Foreclosure Clinic Scheduled For Saturday At College Of Staten Island

Diane J. Savino

October 21, 2008

by Staten Island Advance


First there was "Operation Protect Your Home," a forum earlier this year designed to match 2,000 struggling Island homeowners with their lenders at the College of Staten Island.

Now comes "Save Our Homes Initiative," a mortgage counseling and foreclosure prevention clinic to be offered at the college Saturday by the city comptroller. The event will run from 10 a.m. to 3 p.m. in Building 5N at CSI.

Despite attempts to help homeowners in the borough with the highest foreclosure rate, local lawyers have complained that lenders are still resisting requests to renegotiate problem loans and opting instead to foreclose.

Comptroller William C. Thompson Jr. acknowledged that concern yesterday and said Saturday's clinic is another attempt to connect homeowners with experts who can offer help. The free clinics kick off here and will be offered citywide.

Several lenders and loan servicers, as well as representatives of nonprofit counseling agencies and legal services, will be on hand to talk to homeowners.

"As we see foreclosures on the rise in Staten Island, this is one way that people can obtain the information and counseling necessary to help them remain in their homes," Thompson said in an e-mail. "We are placing a strong emphasis on the opportunity for folks to take advantage of the free financial counseling."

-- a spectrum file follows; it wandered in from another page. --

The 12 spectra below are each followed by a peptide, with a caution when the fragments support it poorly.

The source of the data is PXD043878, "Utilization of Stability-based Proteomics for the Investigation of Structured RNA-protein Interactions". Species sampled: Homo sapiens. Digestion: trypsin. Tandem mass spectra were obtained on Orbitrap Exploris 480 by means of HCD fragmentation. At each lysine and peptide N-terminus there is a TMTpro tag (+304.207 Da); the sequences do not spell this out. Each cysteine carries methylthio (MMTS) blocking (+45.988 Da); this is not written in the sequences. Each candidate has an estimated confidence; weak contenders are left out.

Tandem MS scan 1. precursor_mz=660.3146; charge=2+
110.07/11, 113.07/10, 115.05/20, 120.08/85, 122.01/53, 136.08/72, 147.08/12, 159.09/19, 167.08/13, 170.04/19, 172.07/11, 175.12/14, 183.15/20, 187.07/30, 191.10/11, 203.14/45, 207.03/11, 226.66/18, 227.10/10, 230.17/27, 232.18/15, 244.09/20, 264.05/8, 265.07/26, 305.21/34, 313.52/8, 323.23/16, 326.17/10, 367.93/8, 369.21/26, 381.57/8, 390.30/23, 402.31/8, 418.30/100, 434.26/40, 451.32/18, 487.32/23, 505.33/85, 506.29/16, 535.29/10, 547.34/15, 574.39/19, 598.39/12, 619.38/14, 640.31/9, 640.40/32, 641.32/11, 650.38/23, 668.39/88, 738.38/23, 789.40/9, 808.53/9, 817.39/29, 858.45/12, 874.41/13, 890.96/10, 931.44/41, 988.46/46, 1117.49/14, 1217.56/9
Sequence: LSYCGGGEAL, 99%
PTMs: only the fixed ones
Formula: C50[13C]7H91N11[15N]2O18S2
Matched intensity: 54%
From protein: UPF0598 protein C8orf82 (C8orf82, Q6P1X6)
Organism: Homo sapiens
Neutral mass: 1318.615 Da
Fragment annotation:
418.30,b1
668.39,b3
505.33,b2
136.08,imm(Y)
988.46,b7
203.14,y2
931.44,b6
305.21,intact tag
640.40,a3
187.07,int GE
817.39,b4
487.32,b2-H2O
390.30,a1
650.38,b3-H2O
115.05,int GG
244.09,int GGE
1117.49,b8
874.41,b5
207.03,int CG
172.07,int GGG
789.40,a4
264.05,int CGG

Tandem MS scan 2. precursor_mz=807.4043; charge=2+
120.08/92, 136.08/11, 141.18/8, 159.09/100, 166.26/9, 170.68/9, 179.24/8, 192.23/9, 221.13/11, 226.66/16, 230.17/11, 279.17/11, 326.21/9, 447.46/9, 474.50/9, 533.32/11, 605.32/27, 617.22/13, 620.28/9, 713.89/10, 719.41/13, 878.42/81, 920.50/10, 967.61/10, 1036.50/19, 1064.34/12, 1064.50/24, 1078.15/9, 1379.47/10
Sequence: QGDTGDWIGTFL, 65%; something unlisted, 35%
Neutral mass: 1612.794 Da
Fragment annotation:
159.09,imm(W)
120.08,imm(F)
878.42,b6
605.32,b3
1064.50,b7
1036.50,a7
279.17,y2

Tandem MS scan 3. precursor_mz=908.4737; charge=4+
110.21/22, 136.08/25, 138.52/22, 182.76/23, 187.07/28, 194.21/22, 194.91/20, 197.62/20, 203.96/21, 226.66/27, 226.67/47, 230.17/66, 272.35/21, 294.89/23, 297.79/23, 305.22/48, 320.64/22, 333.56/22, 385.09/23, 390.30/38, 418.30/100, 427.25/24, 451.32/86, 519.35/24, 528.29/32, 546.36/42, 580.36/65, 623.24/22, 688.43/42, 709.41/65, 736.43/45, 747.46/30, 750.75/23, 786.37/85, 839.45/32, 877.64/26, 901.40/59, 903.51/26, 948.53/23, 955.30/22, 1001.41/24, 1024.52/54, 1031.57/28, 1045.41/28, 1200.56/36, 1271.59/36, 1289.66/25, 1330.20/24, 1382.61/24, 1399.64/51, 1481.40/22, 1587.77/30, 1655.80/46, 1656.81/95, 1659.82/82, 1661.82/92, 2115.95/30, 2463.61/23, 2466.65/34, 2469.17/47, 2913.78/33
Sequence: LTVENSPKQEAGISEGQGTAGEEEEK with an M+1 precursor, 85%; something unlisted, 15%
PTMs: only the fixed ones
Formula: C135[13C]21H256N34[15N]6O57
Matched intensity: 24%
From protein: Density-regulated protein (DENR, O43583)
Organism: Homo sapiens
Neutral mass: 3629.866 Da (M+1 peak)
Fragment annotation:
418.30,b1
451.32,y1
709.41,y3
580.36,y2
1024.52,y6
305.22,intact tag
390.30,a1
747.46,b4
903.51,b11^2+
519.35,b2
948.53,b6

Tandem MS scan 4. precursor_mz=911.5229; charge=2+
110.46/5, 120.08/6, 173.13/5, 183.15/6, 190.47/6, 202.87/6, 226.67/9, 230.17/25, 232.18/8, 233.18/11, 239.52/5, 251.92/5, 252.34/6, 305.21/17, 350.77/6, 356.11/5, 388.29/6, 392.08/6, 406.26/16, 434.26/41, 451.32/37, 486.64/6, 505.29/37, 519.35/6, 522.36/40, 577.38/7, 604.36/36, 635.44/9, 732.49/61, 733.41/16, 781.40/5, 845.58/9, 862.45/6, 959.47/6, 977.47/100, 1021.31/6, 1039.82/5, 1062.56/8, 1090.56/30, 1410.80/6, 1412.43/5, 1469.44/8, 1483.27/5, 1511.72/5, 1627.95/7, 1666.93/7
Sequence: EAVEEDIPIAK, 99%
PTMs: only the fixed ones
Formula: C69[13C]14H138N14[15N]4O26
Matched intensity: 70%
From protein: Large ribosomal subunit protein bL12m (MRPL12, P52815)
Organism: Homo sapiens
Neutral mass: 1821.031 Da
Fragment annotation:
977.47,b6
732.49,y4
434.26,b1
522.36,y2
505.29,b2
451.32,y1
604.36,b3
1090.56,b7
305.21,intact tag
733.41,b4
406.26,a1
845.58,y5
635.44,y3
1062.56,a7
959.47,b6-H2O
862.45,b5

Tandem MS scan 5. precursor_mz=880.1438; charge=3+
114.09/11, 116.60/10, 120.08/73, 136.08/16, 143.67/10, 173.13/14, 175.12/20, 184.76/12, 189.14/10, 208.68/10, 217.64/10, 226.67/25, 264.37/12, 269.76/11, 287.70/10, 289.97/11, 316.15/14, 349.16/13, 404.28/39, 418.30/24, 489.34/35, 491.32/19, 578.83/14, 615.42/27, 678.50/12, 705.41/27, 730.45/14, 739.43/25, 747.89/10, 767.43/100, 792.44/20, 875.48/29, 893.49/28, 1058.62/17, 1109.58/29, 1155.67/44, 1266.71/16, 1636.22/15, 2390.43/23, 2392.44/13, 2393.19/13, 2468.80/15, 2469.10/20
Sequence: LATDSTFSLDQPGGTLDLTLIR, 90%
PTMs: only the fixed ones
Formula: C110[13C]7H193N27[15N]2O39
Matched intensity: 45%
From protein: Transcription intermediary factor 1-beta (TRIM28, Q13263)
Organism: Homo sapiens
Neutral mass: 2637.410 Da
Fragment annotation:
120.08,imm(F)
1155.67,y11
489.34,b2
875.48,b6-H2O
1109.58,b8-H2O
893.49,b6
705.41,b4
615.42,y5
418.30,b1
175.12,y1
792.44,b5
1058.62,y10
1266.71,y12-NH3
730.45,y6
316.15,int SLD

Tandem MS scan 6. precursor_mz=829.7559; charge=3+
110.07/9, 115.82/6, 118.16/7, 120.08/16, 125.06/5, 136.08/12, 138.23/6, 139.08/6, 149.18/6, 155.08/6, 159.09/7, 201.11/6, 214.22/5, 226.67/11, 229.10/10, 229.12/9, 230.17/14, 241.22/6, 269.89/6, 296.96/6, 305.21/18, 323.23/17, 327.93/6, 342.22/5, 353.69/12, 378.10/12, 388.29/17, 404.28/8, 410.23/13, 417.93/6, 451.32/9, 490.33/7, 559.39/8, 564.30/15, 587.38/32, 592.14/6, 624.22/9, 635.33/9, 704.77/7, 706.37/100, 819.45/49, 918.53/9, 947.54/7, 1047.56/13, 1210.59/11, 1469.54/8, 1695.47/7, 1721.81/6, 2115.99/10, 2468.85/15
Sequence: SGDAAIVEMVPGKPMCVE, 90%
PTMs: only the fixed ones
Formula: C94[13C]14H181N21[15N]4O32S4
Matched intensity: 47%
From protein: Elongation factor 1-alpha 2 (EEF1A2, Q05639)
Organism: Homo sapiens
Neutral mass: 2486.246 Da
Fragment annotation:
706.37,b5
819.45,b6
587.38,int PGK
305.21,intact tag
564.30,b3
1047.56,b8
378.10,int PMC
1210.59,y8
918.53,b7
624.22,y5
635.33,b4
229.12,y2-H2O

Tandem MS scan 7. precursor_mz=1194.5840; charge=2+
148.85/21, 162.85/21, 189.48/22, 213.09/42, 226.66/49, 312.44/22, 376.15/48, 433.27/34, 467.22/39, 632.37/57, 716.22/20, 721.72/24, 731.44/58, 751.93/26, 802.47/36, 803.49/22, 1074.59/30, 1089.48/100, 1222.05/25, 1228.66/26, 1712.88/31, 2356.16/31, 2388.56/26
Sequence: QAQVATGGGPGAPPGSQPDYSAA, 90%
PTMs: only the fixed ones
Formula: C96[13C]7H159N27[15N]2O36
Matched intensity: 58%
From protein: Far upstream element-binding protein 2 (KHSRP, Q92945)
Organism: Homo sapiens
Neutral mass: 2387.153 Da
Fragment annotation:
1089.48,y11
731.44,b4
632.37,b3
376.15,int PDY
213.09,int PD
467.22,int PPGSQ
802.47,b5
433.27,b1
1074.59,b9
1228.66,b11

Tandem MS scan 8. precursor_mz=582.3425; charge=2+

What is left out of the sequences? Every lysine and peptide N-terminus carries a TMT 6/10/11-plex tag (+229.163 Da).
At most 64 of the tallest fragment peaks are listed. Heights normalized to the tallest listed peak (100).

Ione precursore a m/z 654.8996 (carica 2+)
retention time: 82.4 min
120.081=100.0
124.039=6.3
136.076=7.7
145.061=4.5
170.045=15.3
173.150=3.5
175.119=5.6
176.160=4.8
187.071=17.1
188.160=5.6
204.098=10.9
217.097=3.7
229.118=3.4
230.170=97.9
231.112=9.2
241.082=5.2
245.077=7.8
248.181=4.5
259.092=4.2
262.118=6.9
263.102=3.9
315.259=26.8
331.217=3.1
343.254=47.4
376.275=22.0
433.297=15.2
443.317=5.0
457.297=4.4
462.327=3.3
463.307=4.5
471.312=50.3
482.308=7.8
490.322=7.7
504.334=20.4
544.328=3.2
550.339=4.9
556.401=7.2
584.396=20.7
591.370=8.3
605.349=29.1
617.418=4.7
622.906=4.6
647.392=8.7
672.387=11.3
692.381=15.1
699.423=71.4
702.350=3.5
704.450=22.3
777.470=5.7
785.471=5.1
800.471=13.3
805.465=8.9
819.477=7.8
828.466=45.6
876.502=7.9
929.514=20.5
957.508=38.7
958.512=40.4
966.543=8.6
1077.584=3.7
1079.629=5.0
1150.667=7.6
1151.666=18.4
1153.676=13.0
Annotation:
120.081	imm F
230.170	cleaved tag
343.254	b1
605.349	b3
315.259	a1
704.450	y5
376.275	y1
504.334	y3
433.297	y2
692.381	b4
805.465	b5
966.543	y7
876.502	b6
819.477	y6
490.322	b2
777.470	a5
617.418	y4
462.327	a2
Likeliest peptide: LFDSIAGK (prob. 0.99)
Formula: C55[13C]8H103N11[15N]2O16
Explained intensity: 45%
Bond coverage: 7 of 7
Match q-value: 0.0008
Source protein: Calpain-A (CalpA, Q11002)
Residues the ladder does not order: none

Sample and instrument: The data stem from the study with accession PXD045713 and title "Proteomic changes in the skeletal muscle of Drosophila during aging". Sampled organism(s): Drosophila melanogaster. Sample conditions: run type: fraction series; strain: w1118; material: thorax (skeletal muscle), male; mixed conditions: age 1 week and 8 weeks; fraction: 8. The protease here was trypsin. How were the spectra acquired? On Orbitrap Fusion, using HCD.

In February, state Sen. Diane Savino (D-North Shore/Brooklyn) co-hosted "Operation Protect Your Home" at CSI. At the time, participating lenders estimated that 2,031 Islanders were delinquent on their loans by 30 to 60 days and headed for foreclosure.

Her staffers said last month that they are still trying to evaluate how cooperative the participating lenders have been, and they acknowledged getting the runaround from some banks.

Local lawyers have complained that lenders often stall them and their homeowner-clients when they try to modify failing loans or negotiate short sales. The latter is when the bank agrees to take less than the mortgage owed in order to avoid foreclosure. In return, the homeowners avoid the black stain that losing a house leaves on their credit.

And advocates for homeowners are getting angry as they watch banks get government bailouts while the struggling clients they represent get the cold shoulder from some of those same lenders.

Earlier this month, reported that the Island led the city in the rate of foreclosures in the third quarter, and continued to post the highest percentage of foreclosures per household among the five boroughs. The online data firm reported that one in every 952 homes was scheduled for auction here last quarter, followed by Queens with one in every 1,163 homes.

Those expected to attend the forum Saturday include lenders such as American Home Mortgage Servicing, formerly known as Option One; America's Servicing Company, an affiliate of Wells Fargo; Litton Loan Servicing, Avelo Mortgage and Freemont Investment & Loan, all affiliates of Goldman Sachs; EMC Mortgage Corp. and Encore Credit Corp., now owned by Chase, and Saxon Mortgage Services, Morgan Stanley.

Nonprofit organizations such as Staten Island Legal Services, Neighborhood Housing Services of Staten Island, Northfield Community Local Development Corp. and the Parodneck Foundation also will attend.